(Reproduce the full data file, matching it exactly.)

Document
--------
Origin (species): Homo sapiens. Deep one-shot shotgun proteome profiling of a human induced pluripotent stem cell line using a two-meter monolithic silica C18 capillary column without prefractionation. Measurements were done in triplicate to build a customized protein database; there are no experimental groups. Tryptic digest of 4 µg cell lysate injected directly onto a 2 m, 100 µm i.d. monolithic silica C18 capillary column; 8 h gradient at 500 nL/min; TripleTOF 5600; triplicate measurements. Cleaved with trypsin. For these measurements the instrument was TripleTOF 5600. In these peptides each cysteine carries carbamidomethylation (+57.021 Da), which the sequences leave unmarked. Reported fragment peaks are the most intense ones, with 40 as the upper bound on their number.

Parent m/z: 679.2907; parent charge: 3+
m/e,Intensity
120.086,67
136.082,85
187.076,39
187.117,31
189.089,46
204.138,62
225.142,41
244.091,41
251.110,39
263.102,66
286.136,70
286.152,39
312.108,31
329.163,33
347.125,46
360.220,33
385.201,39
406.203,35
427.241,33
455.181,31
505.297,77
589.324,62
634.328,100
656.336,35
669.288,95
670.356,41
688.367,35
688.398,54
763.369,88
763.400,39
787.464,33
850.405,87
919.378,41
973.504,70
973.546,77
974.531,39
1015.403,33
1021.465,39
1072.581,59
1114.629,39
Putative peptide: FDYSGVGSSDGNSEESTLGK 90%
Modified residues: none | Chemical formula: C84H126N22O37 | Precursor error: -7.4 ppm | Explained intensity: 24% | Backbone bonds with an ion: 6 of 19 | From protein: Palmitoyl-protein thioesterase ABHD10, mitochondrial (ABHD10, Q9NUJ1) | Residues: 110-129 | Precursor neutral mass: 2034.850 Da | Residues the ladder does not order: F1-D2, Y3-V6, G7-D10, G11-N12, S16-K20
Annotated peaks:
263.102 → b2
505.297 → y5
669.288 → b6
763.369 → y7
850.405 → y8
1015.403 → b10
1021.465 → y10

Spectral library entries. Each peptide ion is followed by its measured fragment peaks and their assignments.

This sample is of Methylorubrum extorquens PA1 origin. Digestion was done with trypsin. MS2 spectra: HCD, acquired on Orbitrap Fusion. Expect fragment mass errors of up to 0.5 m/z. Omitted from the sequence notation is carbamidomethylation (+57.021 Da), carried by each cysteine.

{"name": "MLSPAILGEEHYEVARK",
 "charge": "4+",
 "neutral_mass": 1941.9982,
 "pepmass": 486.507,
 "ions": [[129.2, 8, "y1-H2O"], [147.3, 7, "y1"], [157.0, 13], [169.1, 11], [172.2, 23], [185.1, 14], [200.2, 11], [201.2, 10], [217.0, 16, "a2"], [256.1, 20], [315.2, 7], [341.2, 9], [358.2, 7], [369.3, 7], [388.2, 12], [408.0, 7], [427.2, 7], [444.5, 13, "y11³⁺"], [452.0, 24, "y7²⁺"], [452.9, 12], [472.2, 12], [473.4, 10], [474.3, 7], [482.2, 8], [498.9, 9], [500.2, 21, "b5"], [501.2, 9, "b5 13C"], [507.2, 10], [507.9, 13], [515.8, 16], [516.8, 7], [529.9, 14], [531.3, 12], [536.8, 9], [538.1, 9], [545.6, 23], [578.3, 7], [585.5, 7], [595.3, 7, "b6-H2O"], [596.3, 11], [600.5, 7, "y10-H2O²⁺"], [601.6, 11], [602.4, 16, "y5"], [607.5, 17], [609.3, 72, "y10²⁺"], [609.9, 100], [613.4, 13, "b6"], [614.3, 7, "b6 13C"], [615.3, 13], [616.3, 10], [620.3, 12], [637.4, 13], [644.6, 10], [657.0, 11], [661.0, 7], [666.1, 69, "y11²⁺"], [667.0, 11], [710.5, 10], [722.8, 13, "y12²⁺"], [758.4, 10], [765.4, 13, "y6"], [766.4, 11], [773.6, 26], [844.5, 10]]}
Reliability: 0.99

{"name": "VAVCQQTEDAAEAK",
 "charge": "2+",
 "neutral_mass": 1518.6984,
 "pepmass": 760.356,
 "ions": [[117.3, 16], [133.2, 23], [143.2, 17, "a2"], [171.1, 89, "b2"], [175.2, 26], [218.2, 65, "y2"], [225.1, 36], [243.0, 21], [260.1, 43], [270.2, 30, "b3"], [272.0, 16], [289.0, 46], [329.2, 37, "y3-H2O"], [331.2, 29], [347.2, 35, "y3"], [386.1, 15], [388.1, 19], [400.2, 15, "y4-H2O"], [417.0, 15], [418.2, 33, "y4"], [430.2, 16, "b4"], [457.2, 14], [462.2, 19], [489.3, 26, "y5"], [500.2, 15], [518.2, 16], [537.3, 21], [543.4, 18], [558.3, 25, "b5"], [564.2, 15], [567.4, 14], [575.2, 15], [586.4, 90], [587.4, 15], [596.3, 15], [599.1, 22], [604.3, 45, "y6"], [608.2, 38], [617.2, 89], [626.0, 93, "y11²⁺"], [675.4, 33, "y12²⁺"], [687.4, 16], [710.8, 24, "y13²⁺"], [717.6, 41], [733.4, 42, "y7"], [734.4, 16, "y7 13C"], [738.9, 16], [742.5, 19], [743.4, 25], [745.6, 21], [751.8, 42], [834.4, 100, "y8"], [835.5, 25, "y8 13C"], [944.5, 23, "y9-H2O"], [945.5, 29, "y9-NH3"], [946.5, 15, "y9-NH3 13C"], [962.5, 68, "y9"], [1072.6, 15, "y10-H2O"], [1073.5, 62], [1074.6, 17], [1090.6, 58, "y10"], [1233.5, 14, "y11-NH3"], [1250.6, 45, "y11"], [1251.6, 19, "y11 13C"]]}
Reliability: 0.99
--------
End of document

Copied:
Origin (species): Homo sapiens. Deep one-shot shotgun proteome profiling of a human induced pluripotent stem cell line using a two-meter monolithic silica C18 capillary column without prefractionation. Measurements were done in triplicate to build a customized protein database; there are no experimental groups. Tryptic digest of 4 µg cell lysate injected directly onto a 2 m, 100 µm i.d. monolithic silica C18 capillary column; 8 h gradient at 500 nL/min; TripleTOF 5600; triplicate measurements. Cleaved with trypsin. For these measurements the instrument was TripleTOF 5600. In these peptides each cysteine carries carbamidomethylation (+57.021 Da), which the sequences leave unmarked. Reported fragment peaks are the most intense ones, with 40 as the upper bound on their number.

Parent m/z: 679.2907; parent charge: 3+
m/e,Intensity
120.086,67
136.082,85
187.076,39
187.117,31
189.089,46
204.138,62
225.142,41
244.091,41
251.110,39
263.102,66
286.136,70
286.152,39
312.108,31
329.163,33
347.125,46
360.220,33
385.201,39
406.203,35
427.241,33
455.181,31
505.297,77
589.324,62
634.328,100
656.336,35
669.288,95
670.356,41
688.367,35
688.398,54
763.369,88
763.400,39
787.464,33
850.405,87
919.378,41
973.504,70
973.546,77
974.531,39
1015.403,33
1021.465,39
1072.581,59
1114.629,39
Putative peptide: FDYSGVGSSDGNSEESTLGK 90%
Modified residues: none | Chemical formula: C84H126N22O37 | Precursor error: -7.4 ppm | Explained intensity: 24% | Backbone bonds with an ion: 6 of 19 | From protein: Palmitoyl-protein thioesterase ABHD10, mitochondrial (ABHD10, Q9NUJ1) | Residues: 110-129 | Precursor neutral mass: 2034.850 Da | Residues the ladder does not order: F1-D2, Y3-V6, G7-D10, G11-N12, S16-K20
Annotated peaks:
263.102 → b2
505.297 → y5
669.288 → b6
763.369 → y7
850.405 → y8
1015.403 → b10
1021.465 → y10

Spectral library entries. Each peptide ion is followed by its measured fragment peaks and their assignments.

This sample is of Methylorubrum extorquens PA1 origin. Digestion was done with trypsin. MS2 spectra: HCD, acquired on Orbitrap Fusion. Expect fragment mass errors of up to 0.5 m/z. Omitted from the sequence notation is carbamidomethylation (+57.021 Da), carried by each cysteine.

{"name": "MLSPAILGEEHYEVARK",
 "charge": "4+",
 "neutral_mass": 1941.9982,
 "pepmass": 486.507,
 "ions": [[129.2, 8, "y1-H2O"], [147.3, 7, "y1"], [157.0, 13], [169.1, 11], [172.2, 23], [185.1, 14], [200.2, 11], [201.2, 10], [217.0, 16, "a2"], [256.1, 20], [315.2, 7], [341.2, 9], [358.2, 7], [369.3, 7], [388.2, 12], [408.0, 7], [427.2, 7], [444.5, 13, "y11³⁺"], [452.0, 24, "y7²⁺"], [452.9, 12], [472.2, 12], [473.4, 10], [474.3, 7], [482.2, 8], [498.9, 9], [500.2, 21, "b5"], [501.2, 9, "b5 13C"], [507.2, 10], [507.9, 13], [515.8, 16], [516.8, 7], [529.9, 14], [531.3, 12], [536.8, 9], [538.1, 9], [545.6, 23], [578.3, 7], [585.5, 7], [595.3, 7, "b6-H2O"], [596.3, 11], [600.5, 7, "y10-H2O²⁺"], [601.6, 11], [602.4, 16, "y5"], [607.5, 17], [609.3, 72, "y10²⁺"], [609.9, 100], [613.4, 13, "b6"], [614.3, 7, "b6 13C"], [615.3, 13], [616.3, 10], [620.3, 12], [637.4, 13], [644.6, 10], [657.0, 11], [661.0, 7], [666.1, 69, "y11²⁺"], [667.0, 11], [710.5, 10], [722.8, 13, "y12²⁺"], [758.4, 10], [765.4, 13, "y6"], [766.4, 11], [773.6, 26], [844.5, 10]]}
Reliability: 0.99

{"name": "VAVCQQTEDAAEAK",
 "charge": "2+",
 "neutral_mass": 1518.6984,
 "pepmass": 760.356,
 "ions": [[117.3, 16], [133.2, 23], [143.2, 17, "a2"], [171.1, 89, "b2"], [175.2, 26], [218.2, 65, "y2"], [225.1, 36], [243.0, 21], [260.1, 43], [270.2, 30, "b3"], [272.0, 16], [289.0, 46], [329.2, 37, "y3-H2O"], [331.2, 29], [347.2, 35, "y3"], [386.1, 15], [388.1, 19], [400.2, 15, "y4-H2O"], [417.0, 15], [418.2, 33, "y4"], [430.2, 16, "b4"], [457.2, 14], [462.2, 19], [489.3, 26, "y5"], [500.2, 15], [518.2, 16], [537.3, 21], [543.4, 18], [558.3, 25, "b5"], [564.2, 15], [567.4, 14], [575.2, 15], [586.4, 90], [587.4, 15], [596.3, 15], [599.1, 22], [604.3, 45, "y6"], [608.2, 38], [617.2, 89], [626.0, 93, "y11²⁺"], [675.4, 33, "y12²⁺"], [687.4, 16], [710.8, 24, "y13²⁺"], [717.6, 41], [733.4, 42, "y7"], [734.4, 16, "y7 13C"], [738.9, 16], [742.5, 19], [743.4, 25], [745.6, 21], [751.8, 42], [834.4, 100, "y8"], [835.5, 25, "y8 13C"], [944.5, 23, "y9-H2O"], [945.5, 29, "y9-NH3"], [946.5, 15, "y9-NH3 13C"], [962.5, 68, "y9"], [1072.6, 15, "y10-H2O"], [1073.5, 62], [1074.6, 17], [1090.6, 58, "y10"], [1233.5, 14, "y11-NH3"], [1250.6, 45, "y11"], [1251.6, 19, "y11 13C"]]}
Reliability: 0.99